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Benjamin Britten's 100th birthday bash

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Last weekend New York celebrated the centennial birthday of one of the worlds greatest composers in grand style. Starting with the New York Philharmonic and capping off the celebration on the exact date of his 100th birthday, Carnegie Hall celebrated with the St. Louis Symphony in a semi-staged production of his masterwork Peter Grimes.

The Philharmonic concert almost did not happen. At the eleventh hour, the tenor originally scheduled pulled out due to health reasons, leaving the administration scrambling to find a replacement. As maestro Gilbert noted, “It was not easy finding one single singer able or comfortable enough to sing both pieces on such short notice.” So they found three different tenors to take on Britten’s "Serenade for Tenor, Horn, and Strings, Op. 31," and his "Spring Symphony, Op. 44," along with mezzo soloist Sasha Cooke, and soprano soloist Kate Royal, who made her Philharmonic debut.

The tenor to fill the first slot was Michael Slattery who sang the "Serenade" during Thursday and Friday’s concerts. This concert marked Mr. Slattery’s Philharmonic debut, and it could not have been more triumphant. Brilliantly acted, his performance was bursting with spirit as he trumpeted his arrival. He took his teary-eyed bows to an enthusiastic audience who welcomed him with thunderous applause.

The evenings second tenor was recent winner of the 2013 George London Foundation Vocal Competition, Dominic Armstrong. Before the concert, Maestro Gilbert also noted that Mr. Armstrong, “First laid eyes on the score [that] morning…but you’d never know...and I shouldn’t have told you that.” Indeed if he had not, we would have been none the wiser. Mr. Armstrong obviously posses quite an incredible gift of musicality to be able to learn such an intricate piece in such a short amount of time. A few minor errors here or there (purely in a poetic sense due to the lack of rehearsal time), he pulled it off splendidly; again to a warm and welcoming New York Audience.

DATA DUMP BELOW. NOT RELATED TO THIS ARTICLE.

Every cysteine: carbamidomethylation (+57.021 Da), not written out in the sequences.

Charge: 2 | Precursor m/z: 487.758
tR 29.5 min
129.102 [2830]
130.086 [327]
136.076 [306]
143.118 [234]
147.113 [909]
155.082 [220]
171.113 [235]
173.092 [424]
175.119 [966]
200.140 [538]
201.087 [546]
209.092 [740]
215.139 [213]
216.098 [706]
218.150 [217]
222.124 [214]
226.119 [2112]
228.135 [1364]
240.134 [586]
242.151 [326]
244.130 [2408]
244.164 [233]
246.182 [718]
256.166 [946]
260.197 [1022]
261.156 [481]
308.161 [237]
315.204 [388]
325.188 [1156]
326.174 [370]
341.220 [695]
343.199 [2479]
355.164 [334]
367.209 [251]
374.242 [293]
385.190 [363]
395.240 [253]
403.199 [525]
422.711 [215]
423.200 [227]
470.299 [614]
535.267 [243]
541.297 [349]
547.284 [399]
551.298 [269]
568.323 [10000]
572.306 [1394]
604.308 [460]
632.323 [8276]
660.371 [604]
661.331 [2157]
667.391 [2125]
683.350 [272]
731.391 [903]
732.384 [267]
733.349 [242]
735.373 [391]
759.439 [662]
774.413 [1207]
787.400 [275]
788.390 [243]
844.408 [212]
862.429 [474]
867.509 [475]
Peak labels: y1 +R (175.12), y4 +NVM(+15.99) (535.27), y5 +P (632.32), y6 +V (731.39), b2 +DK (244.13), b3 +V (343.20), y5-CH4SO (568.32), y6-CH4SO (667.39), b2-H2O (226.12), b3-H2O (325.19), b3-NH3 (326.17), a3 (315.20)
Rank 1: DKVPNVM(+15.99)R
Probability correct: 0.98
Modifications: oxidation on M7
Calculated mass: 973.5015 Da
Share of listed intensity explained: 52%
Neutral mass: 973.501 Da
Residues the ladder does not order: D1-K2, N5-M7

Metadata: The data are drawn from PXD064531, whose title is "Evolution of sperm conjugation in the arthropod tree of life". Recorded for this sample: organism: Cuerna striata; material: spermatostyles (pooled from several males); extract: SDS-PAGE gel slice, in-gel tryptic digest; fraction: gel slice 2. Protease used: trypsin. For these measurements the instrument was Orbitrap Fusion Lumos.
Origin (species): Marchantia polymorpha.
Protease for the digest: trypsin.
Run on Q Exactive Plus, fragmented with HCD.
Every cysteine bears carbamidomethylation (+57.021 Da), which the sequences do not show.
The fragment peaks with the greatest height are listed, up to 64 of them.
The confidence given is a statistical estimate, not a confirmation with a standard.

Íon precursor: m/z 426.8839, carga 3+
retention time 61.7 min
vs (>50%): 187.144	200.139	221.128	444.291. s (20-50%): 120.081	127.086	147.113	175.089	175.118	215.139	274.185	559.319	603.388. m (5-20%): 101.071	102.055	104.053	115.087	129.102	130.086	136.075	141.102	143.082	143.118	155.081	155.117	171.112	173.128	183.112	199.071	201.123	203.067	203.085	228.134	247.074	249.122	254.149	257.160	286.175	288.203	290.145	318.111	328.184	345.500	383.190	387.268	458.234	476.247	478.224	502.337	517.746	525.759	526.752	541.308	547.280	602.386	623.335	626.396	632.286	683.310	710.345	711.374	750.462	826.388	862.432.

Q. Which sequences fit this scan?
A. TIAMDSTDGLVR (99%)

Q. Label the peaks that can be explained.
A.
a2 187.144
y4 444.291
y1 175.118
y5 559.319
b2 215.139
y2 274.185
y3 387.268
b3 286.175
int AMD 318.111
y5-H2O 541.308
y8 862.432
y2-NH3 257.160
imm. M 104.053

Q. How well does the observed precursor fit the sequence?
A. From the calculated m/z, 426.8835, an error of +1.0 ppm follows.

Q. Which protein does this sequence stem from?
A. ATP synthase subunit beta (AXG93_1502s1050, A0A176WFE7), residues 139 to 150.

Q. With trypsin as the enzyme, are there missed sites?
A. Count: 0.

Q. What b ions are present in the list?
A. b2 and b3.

Not to be outshone, our soprano and mezzo were also great highlights of the evening, however, I believe the drama behind the story of the replacement might have stolen some thunder.

The following evening at Carnegie Hall, a much darker drama would be played out on stage. Though this one was scripted.

The St. Louis Symphony, conducted by Maestro David Robertson, gave Benjamin Britten quite a birthday bash.

Peter Grimes was performed in a semi-staged fashion, but all of the action took place stage-right due to space constraints of the hall. This left the story feeling squeezed and condensed, when the huge–and hugely talented–St. Louis Symphony Chorus took up a great deal of space. The lightening also added to the confusion–as there was none, and the costumes lacked cohesion in both style and period.

But what we lost in theatrics we more than got back in vocal and musical talent.

Our Peter was played by American tenor Anthony Dean Griffey, who also filled in with the Philharmonic for their final concert of the two Britten pieces, singing in both. What more can be said about the man who has made this a calling card of his? He plays Grimes with a subtle touch of madness that builds until he almost literally explodes at the very end. Ellen was played by American soprano, and budding superstar, Susanna Phillips. Though she had many, her greatest moment came while singing of her embroidery. Alan Held played role of Balstrode, a retired merchant skipper, with a great, booming voice, and fine-tuned theatricality. A few other characters of note were Liam Bonner as Ned, Meredith Arwady as the brassy Auntie, and her two nieces, Summer Hassan and Leela Subramaniam.

The other leading player for this even was our orchestra which, dare I say it, rivaled that of our own Philharmonic, and the great drama added by the St. Louis Symphony Chorus.

For more information about the New York Philharmonic, click here.

For more information about Carnegie Hall, click here.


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